"There is a charm in nature felt and seen"

There is a charm in nature felt and seen
In every season of the varied year
In winters frost in springs reviving green
        'Tis every where

In foreign lands how beautiful the sight
Over a thousand mountains of snow sprey
With nought of green—but mountains pale as light
        And all the way

The springs green herbage full of flowers
And fields where lives the lark mid greener grain
We love and worship them in April hours
        Then wish again

That spring with all her joys would longer last
But summer with young buds is left to cho[o]se
And brings once more in memory of the past
        Flowers of all hues

Then autumn red and yellow quickly pass
Like broods of nestling birds upon the wing
Till all is gone and nothing but the grass
        Remembers spring

The wind the shower, the drapery of the sky
When day cools over meadows into dun
And clouds in gold and crimson glories lie
        In set of sun

A globe of fire and as a table round
Then wastes to half still shutting out the day
Till the curved rim drops quickly in the ground
        And all is gray

The Wood is Sweet (1966)
The Bodley Head

Stingo white froathing oer the polisht can

Stingo white froathing oer the polisht can
Thou boast thou glory of the English man
Thou downright death to every care & strife
Thou best of charms to foil a scolding wife
Known by the name of nappy ale or beer
Nicknamd ‘old stout’ ‘nock down’ & ‘barley cheer’
Tis thee I sing do thou thy strength infuse
& warm my song I ask no better muse
If woes distress me let me charm my soul
Where the bell calls to c---h wi out a knoll

The Early Poems of John Clare 1804-1822
ed. Eric Robinson, David Powell and Margaret Grainger
(Oxford, 2 volumes, I-II, 1989)

Spirit of the woods awake (extract)

A recent finding... only published, as far as I am aware, in the Clarendon Editions.  An early Clare poem virtually impossible to read from the manuscript notebook. Clare wrote all the poems in pencil, then erased to reuse the little book - he was very short of paper.  The notebook dates from 1819 or thereabouts, certainly before his marriage to Patty in March 1820. Because of the difficulties in transcription, most of the poems therein have been largely overlooked.  Here is an excerpt, the first two verses.  The poem will figure in its entirety in Anne Lee and my fourth book, "Wood Pictures" which is now some weeks into its planning stage.

Spirit of the woods awake
In thy wildest dress appear
Trace with me the curdled brake
Sound thy wildness in my ear
Genius of the woods that dwells
Sweeping boughs & grains among
As I climb thy rough rude dells
Breath thy roughness in my song

While I brush the branches by
& this woods still ways forsake
Woodland spirit meet my eye
Genius of the woods awake

Breath thy wildness in my ear
To thy trees  I do belong
Genius of the woods appear
Sound thy roughness in my song

The Early Poems of John Clare 1804-1822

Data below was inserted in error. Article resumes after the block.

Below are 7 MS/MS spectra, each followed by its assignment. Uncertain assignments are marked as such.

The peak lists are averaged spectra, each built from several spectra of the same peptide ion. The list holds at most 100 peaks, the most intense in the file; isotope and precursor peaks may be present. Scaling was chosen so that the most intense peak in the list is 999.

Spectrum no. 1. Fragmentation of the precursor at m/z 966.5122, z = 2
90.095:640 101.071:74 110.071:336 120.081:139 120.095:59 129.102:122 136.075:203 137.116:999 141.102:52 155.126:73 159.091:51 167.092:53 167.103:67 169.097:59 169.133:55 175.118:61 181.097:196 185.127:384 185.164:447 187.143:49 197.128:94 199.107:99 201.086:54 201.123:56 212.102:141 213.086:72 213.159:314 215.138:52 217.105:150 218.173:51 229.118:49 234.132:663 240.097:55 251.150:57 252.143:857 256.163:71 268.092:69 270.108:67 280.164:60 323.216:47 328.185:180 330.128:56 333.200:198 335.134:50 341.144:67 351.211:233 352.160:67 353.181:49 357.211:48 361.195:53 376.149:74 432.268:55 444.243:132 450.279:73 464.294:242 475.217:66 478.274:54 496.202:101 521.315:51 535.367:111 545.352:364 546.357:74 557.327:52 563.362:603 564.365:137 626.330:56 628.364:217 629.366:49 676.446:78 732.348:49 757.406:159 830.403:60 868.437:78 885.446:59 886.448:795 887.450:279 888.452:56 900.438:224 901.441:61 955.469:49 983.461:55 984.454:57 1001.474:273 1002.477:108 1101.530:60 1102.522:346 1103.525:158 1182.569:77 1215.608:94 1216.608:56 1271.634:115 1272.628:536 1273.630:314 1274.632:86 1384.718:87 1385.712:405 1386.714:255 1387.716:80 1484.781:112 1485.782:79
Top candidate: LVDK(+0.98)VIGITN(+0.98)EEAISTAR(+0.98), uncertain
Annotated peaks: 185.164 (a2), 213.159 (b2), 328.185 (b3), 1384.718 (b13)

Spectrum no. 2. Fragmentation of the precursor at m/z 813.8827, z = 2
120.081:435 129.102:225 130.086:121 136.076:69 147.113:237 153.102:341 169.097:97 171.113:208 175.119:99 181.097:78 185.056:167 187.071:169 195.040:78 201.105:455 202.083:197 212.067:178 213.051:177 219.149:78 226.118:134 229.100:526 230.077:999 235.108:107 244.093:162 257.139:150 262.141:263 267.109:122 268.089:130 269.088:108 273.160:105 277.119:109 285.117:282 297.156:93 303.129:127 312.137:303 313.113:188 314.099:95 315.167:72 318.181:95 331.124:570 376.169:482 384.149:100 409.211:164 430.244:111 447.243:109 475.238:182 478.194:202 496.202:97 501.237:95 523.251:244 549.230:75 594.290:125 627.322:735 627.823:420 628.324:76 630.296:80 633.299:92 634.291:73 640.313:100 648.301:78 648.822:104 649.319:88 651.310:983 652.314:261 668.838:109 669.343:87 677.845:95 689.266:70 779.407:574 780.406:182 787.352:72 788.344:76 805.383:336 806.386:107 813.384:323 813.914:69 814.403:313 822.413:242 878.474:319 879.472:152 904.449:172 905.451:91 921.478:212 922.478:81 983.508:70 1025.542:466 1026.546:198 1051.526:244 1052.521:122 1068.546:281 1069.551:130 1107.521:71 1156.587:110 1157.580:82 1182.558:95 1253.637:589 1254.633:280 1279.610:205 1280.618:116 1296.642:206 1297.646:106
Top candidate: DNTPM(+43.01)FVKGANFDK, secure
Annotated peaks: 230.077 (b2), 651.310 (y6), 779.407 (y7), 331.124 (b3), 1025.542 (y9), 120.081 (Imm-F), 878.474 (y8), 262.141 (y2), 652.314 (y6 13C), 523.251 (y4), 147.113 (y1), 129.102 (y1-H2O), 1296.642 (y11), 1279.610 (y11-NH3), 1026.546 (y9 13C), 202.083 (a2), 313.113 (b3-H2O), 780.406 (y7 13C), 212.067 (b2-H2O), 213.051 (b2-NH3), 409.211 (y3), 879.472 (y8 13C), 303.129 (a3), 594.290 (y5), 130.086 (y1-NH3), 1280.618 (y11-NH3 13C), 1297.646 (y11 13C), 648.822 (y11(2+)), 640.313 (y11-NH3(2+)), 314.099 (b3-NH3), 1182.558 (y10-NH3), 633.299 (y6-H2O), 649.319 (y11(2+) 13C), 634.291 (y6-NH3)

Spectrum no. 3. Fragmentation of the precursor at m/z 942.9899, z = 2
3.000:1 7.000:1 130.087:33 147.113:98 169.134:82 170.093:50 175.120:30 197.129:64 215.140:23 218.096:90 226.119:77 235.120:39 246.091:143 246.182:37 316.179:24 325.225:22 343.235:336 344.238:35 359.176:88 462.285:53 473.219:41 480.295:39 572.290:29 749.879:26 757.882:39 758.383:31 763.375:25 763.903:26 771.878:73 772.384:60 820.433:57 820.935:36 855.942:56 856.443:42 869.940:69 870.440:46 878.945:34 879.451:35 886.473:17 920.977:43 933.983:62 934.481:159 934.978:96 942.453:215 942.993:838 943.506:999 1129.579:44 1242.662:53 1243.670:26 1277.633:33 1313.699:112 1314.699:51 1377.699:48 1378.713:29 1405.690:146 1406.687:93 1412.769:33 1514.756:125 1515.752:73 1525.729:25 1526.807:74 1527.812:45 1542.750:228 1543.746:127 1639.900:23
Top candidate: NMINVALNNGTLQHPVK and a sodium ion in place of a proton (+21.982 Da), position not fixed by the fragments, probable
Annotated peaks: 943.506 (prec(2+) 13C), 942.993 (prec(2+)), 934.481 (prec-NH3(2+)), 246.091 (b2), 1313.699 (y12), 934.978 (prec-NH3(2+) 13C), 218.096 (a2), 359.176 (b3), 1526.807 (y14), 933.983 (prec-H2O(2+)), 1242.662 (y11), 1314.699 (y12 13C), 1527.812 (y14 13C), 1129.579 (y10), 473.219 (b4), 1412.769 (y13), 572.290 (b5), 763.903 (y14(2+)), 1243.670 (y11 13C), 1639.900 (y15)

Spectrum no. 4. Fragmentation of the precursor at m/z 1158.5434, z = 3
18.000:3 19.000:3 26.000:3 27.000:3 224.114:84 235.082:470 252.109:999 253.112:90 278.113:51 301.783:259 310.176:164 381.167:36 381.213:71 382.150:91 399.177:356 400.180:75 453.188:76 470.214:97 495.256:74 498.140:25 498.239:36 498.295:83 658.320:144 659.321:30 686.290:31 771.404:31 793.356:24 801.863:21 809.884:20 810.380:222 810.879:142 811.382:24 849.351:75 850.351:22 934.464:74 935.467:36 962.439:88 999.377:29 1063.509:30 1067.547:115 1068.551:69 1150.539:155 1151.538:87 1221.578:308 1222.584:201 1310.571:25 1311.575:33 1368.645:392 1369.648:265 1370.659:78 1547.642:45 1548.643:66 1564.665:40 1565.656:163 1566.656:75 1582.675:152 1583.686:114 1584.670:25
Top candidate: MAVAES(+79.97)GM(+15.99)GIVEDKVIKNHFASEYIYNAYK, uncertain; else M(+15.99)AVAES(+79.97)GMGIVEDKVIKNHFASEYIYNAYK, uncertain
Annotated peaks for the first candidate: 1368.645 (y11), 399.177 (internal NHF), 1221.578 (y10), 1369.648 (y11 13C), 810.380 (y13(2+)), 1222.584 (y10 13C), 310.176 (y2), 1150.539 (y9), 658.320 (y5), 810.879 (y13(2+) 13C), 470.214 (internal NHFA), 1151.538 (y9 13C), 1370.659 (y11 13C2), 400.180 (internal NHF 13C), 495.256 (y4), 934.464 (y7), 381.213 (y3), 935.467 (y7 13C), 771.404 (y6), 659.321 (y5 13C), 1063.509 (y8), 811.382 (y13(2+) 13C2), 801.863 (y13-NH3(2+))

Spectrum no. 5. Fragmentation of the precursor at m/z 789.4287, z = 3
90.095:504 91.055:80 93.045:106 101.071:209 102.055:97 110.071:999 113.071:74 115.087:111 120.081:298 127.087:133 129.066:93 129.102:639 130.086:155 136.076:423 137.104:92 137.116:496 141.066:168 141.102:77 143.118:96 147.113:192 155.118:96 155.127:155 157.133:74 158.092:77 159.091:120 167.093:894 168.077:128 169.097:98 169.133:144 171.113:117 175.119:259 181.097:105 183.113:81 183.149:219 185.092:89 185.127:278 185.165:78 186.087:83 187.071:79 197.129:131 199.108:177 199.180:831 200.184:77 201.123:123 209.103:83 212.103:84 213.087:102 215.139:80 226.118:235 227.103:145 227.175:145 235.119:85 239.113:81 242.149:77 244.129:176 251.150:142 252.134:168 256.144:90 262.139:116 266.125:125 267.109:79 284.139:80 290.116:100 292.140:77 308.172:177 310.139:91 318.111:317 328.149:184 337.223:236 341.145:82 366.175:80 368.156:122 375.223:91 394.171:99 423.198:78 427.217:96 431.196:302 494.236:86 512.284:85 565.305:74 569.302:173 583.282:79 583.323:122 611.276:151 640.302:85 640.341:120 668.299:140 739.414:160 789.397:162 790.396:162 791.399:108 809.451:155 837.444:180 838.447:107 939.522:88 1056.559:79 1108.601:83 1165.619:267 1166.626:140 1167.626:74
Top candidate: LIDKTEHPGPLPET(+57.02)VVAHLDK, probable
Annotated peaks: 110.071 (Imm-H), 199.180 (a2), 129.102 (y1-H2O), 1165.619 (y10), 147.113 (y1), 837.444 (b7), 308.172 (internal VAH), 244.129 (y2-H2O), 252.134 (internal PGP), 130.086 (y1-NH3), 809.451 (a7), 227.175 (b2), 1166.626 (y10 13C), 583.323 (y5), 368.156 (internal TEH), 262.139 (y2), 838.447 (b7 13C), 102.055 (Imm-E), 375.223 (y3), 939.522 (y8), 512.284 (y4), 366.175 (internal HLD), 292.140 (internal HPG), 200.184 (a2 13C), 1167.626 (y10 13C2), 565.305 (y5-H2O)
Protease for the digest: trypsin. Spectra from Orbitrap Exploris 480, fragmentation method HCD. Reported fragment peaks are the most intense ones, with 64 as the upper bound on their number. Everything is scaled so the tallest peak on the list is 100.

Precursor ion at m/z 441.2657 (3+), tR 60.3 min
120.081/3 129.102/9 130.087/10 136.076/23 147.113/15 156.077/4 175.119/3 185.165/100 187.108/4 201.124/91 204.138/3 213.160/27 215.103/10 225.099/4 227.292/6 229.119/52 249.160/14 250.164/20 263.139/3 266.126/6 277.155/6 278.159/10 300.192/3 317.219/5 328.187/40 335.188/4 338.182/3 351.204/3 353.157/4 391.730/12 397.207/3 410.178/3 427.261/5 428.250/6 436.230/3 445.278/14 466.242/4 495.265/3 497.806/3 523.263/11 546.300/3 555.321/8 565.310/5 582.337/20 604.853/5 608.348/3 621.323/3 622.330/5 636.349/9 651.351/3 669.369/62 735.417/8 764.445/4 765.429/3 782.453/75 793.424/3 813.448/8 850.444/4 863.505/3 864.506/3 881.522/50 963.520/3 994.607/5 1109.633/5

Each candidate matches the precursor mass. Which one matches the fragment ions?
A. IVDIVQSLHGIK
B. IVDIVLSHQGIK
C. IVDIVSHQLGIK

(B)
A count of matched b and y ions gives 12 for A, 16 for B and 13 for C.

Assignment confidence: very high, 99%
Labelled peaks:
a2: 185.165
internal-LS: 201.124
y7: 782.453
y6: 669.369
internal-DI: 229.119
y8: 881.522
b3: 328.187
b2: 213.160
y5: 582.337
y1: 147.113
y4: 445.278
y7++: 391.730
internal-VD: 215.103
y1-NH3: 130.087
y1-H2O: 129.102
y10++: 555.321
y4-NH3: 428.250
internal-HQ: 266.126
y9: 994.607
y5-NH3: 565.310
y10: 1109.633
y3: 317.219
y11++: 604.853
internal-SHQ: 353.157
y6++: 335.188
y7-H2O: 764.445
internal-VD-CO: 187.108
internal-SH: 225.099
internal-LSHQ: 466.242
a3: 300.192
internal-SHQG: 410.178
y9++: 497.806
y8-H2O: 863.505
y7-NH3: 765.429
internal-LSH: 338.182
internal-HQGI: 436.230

ed. Eric Robinson, David Powell and Margaret Grainger
(Oxford, 2 volumes, I-II, 1989)

Adventures of a Grasshopper (excerpt)

A grasshopper idle the whole summer long
Played about the tall grass with unthinking delight
& spent the whole day with his hopping & song
& sipp'd of the dew for his supper at night
Thus night brought him food & the red rising sun
Awoke him fresh fed to his singing agen
& thus he went on with his frolic & fun
Till winter winds whistled & where was he then

The plain wore no longer the hue of his wing
All withered & brown as a desert could be
In vain he looked round for the shelter of spring
While the longest green sprig scarcely reached to his knee
The rime feathered night fell as white as a sheet
& dewdrops were frozen before they could fall
The shy creeping sun too denied him his heat
Thus the poor silly soul was deserted of all

The ant had forewarned him of what he would be
When he laughed at his toil on the parched summer plain
He now saw the folly he then could not see
But advice taen too late is but labour in vain
If he wished to work now there was nothing to find
The winter told plain twas too late in the day
In vain he looked round in the snow & the wind
Unable to toil & too saddened for 

He looked back & sighed on his singing & racket
& employed the last hope he had left him to beg
So he sought in the woods withered leaves for a jacket
Of a rushe he made crutches & limped of a leg
The winds whistled round him while seeking for pity
Oer the white crimping snows he went limping along
Sighing sad at each cottage his sorrowful ditty
But a song out of season is povertys song  

John Clare, The Rural Muse (1835)

Meet me Tonight

O meet me to-night by the bright starlight,
     Now the pleasant Spring's begun.
My own dear maid, by the greenwood shade,
     In the crimson set of the sun,
                    Meet me to-night.

The sun he goes down with a ruby crown
     To a gold and crimson bed;
And the falling dew, from heaven so blue,
     Hangs pearls on Phoebe's head.
                    Love, leave the town.

Come thou with me; 'neath the green-leaf tree
     We'll crop the bonny sweet brere.
O come, dear maid, 'neath the hazlewood shade,
     For love invites us there.
                    Come then with me.

The owl pops, scarce seen, from the ivy green,
     With his spectacles on I ween:
See the moon's above and the stars twinkle, love;
     Better time was never seen.
                    O come, my queen.

The fox he stops, and down he drops
     His head beneath the grass.
The birds are gone; we're all alone;
     O come, my bonny lass.
                    Come, O come!

J.L. Cherry, Life and Remains of John Clare
(London and Northampton: Frederick Warne and J. Taylor and Son, 1873)

John Clare Poet facebook group

[Holme Fen this year]